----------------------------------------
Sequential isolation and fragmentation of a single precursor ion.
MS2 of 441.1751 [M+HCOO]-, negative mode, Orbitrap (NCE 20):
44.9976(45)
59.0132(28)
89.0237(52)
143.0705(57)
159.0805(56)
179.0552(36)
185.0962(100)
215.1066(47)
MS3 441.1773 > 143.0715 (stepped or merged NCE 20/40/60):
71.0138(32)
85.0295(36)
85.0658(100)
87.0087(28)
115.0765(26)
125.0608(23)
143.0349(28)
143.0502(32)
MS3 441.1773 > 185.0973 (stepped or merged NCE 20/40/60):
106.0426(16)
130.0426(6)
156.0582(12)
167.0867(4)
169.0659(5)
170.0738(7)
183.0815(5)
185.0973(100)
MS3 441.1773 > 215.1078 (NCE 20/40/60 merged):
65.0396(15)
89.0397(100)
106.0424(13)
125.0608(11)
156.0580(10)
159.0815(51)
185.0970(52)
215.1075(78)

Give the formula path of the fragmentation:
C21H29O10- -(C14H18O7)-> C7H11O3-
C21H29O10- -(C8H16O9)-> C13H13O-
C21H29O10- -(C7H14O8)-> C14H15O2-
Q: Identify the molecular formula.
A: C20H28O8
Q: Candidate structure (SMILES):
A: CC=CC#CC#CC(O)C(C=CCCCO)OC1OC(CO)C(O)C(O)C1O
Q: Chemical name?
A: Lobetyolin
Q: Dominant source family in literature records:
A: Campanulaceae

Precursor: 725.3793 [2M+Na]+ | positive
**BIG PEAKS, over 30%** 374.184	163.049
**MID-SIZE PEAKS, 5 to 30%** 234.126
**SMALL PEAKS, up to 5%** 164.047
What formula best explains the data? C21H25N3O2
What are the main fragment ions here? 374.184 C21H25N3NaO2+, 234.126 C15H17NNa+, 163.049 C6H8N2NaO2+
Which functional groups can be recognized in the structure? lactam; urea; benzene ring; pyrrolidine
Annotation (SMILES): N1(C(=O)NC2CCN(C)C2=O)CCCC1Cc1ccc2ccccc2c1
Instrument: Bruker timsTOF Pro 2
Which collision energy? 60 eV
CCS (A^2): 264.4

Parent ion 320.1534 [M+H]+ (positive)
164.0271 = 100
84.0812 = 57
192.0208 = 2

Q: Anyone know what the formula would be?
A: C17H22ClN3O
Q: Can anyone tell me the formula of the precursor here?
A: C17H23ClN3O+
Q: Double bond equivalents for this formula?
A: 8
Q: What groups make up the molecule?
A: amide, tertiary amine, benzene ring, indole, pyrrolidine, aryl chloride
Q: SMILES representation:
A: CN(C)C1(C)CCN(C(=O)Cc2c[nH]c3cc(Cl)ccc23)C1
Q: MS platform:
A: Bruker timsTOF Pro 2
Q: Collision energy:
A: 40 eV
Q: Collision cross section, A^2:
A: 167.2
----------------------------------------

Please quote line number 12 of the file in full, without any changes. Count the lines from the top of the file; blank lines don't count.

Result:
71.0138(32)